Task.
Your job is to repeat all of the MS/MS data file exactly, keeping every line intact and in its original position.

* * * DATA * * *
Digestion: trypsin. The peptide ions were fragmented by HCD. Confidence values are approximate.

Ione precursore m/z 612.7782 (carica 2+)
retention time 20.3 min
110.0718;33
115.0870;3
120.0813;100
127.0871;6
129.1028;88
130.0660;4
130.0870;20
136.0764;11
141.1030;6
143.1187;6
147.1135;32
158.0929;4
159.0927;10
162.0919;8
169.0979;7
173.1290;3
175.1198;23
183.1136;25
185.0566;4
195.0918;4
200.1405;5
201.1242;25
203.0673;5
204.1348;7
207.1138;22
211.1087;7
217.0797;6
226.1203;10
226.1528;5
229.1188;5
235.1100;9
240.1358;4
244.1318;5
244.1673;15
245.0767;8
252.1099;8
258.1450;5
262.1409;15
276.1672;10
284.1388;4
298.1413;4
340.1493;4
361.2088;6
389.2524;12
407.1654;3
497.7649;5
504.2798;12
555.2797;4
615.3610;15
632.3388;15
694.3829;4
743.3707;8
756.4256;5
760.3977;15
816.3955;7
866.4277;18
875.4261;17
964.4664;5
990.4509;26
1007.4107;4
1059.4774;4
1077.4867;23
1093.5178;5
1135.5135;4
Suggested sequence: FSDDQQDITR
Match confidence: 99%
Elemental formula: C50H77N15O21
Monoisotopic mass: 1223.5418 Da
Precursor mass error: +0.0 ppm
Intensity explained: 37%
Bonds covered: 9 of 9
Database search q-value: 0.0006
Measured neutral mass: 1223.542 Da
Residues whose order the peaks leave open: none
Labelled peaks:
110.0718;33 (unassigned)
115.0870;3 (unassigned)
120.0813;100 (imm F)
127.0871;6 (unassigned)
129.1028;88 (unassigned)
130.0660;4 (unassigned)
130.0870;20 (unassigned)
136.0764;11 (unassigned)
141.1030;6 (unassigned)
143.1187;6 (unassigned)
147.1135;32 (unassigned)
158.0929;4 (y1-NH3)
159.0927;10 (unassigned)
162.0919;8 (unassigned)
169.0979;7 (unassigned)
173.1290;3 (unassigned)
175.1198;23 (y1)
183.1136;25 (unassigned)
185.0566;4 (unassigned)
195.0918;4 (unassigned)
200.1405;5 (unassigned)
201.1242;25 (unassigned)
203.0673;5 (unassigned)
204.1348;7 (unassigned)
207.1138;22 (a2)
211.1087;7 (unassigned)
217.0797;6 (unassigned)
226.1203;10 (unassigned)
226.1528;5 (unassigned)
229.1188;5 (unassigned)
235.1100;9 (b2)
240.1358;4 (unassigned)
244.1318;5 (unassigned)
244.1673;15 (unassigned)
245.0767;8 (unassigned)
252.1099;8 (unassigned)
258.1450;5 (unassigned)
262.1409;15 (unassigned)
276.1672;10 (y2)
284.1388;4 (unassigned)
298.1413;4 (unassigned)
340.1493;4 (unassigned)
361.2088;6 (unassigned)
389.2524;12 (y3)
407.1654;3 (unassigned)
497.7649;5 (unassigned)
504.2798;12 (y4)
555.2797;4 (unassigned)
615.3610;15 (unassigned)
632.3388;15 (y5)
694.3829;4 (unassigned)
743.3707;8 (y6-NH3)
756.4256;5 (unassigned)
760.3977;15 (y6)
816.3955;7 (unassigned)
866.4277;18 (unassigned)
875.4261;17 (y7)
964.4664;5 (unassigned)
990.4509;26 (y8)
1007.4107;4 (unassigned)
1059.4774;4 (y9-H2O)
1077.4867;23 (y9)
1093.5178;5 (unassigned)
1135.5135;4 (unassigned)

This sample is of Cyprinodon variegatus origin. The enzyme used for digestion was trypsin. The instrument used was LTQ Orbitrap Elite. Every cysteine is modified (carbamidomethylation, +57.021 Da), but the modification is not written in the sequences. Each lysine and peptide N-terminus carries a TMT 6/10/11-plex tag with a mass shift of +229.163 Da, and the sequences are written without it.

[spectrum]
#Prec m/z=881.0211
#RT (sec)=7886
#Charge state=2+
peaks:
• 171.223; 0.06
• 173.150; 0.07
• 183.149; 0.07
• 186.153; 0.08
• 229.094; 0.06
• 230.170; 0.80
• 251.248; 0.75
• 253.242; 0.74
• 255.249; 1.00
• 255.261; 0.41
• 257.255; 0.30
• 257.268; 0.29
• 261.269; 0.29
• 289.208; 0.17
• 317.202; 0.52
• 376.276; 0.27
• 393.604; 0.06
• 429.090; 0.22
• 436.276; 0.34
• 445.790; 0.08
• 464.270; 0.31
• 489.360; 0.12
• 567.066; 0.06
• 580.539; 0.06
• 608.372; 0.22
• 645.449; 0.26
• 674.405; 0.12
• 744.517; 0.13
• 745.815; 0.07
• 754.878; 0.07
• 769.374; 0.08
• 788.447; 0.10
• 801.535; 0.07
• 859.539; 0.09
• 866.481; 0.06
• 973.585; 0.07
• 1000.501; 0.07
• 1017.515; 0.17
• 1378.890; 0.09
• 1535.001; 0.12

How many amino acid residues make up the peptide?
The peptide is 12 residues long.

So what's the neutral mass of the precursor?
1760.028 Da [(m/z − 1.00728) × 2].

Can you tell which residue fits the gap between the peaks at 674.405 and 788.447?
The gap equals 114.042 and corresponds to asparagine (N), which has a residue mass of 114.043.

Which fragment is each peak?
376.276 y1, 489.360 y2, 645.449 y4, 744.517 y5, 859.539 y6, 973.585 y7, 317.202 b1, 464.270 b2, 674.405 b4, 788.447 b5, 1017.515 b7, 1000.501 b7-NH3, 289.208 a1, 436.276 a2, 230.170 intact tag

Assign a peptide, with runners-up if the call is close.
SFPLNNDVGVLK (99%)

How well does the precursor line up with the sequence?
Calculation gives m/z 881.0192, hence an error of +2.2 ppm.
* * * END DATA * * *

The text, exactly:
Digestion: trypsin. The peptide ions were fragmented by HCD. Confidence values are approximate.

Ione precursore m/z 612.7782 (carica 2+)
retention time 20.3 min
110.0718;33
115.0870;3
120.0813;100
127.0871;6
129.1028;88
130.0660;4
130.0870;20
136.0764;11
141.1030;6
143.1187;6
147.1135;32
158.0929;4
159.0927;10
162.0919;8
169.0979;7
173.1290;3
175.1198;23
183.1136;25
185.0566;4
195.0918;4
200.1405;5
201.1242;25
203.0673;5
204.1348;7
207.1138;22
211.1087;7
217.0797;6
226.1203;10
226.1528;5
229.1188;5
235.1100;9
240.1358;4
244.1318;5
244.1673;15
245.0767;8
252.1099;8
258.1450;5
262.1409;15
276.1672;10
284.1388;4
298.1413;4
340.1493;4
361.2088;6
389.2524;12
407.1654;3
497.7649;5
504.2798;12
555.2797;4
615.3610;15
632.3388;15
694.3829;4
743.3707;8
756.4256;5
760.3977;15
816.3955;7
866.4277;18
875.4261;17
964.4664;5
990.4509;26
1007.4107;4
1059.4774;4
1077.4867;23
1093.5178;5
1135.5135;4
Suggested sequence: FSDDQQDITR
Match confidence: 99%
Elemental formula: C50H77N15O21
Monoisotopic mass: 1223.5418 Da
Precursor mass error: +0.0 ppm
Intensity explained: 37%
Bonds covered: 9 of 9
Database search q-value: 0.0006
Measured neutral mass: 1223.542 Da
Residues whose order the peaks leave open: none
Labelled peaks:
110.0718;33 (unassigned)
115.0870;3 (unassigned)
120.0813;100 (imm F)
127.0871;6 (unassigned)
129.1028;88 (unassigned)
130.0660;4 (unassigned)
130.0870;20 (unassigned)
136.0764;11 (unassigned)
141.1030;6 (unassigned)
143.1187;6 (unassigned)
147.1135;32 (unassigned)
158.0929;4 (y1-NH3)
159.0927;10 (unassigned)
162.0919;8 (unassigned)
169.0979;7 (unassigned)
173.1290;3 (unassigned)
175.1198;23 (y1)
183.1136;25 (unassigned)
185.0566;4 (unassigned)
195.0918;4 (unassigned)
200.1405;5 (unassigned)
201.1242;25 (unassigned)
203.0673;5 (unassigned)
204.1348;7 (unassigned)
207.1138;22 (a2)
211.1087;7 (unassigned)
217.0797;6 (unassigned)
226.1203;10 (unassigned)
226.1528;5 (unassigned)
229.1188;5 (unassigned)
235.1100;9 (b2)
240.1358;4 (unassigned)
244.1318;5 (unassigned)
244.1673;15 (unassigned)
245.0767;8 (unassigned)
252.1099;8 (unassigned)
258.1450;5 (unassigned)
262.1409;15 (unassigned)
276.1672;10 (y2)
284.1388;4 (unassigned)
298.1413;4 (unassigned)
340.1493;4 (unassigned)
361.2088;6 (unassigned)
389.2524;12 (y3)
407.1654;3 (unassigned)
497.7649;5 (unassigned)
504.2798;12 (y4)
555.2797;4 (unassigned)
615.3610;15 (unassigned)
632.3388;15 (y5)
694.3829;4 (unassigned)
743.3707;8 (y6-NH3)
756.4256;5 (unassigned)
760.3977;15 (y6)
816.3955;7 (unassigned)
866.4277;18 (unassigned)
875.4261;17 (y7)
964.4664;5 (unassigned)
990.4509;26 (y8)
1007.4107;4 (unassigned)
1059.4774;4 (y9-H2O)
1077.4867;23 (y9)
1093.5178;5 (unassigned)
1135.5135;4 (unassigned)

This sample is of Cyprinodon variegatus origin. The enzyme used for digestion was trypsin. The instrument used was LTQ Orbitrap Elite. Every cysteine is modified (carbamidomethylation, +57.021 Da), but the modification is not written in the sequences. Each lysine and peptide N-terminus carries a TMT 6/10/11-plex tag with a mass shift of +229.163 Da, and the sequences are written without it.

[spectrum]
#Prec m/z=881.0211
#RT (sec)=7886
#Charge state=2+
peaks:
• 171.223; 0.06
• 173.150; 0.07
• 183.149; 0.07
• 186.153; 0.08
• 229.094; 0.06
• 230.170; 0.80
• 251.248; 0.75
• 253.242; 0.74
• 255.249; 1.00
• 255.261; 0.41
• 257.255; 0.30
• 257.268; 0.29
• 261.269; 0.29
• 289.208; 0.17
• 317.202; 0.52
• 376.276; 0.27
• 393.604; 0.06
• 429.090; 0.22
• 436.276; 0.34
• 445.790; 0.08
• 464.270; 0.31
• 489.360; 0.12
• 567.066; 0.06
• 580.539; 0.06
• 608.372; 0.22
• 645.449; 0.26
• 674.405; 0.12
• 744.517; 0.13
• 745.815; 0.07
• 754.878; 0.07
• 769.374; 0.08
• 788.447; 0.10
• 801.535; 0.07
• 859.539; 0.09
• 866.481; 0.06
• 973.585; 0.07
• 1000.501; 0.07
• 1017.515; 0.17
• 1378.890; 0.09
• 1535.001; 0.12

How many amino acid residues make up the peptide?
The peptide is 12 residues long.

So what's the neutral mass of the precursor?
1760.028 Da [(m/z − 1.00728) × 2].

Can you tell which residue fits the gap between the peaks at 674.405 and 788.447?
The gap equals 114.042 and corresponds to asparagine (N), which has a residue mass of 114.043.

Which fragment is each peak?
376.276 y1, 489.360 y2, 645.449 y4, 744.517 y5, 859.539 y6, 973.585 y7, 317.202 b1, 464.270 b2, 674.405 b4, 788.447 b5, 1017.515 b7, 1000.501 b7-NH3, 289.208 a1, 436.276 a2, 230.170 intact tag

Assign a peptide, with runners-up if the call is close.
SFPLNNDVGVLK (99%)

How well does the precursor line up with the sequence?
Calculation gives m/z 881.0192, hence an error of +2.2 ppm.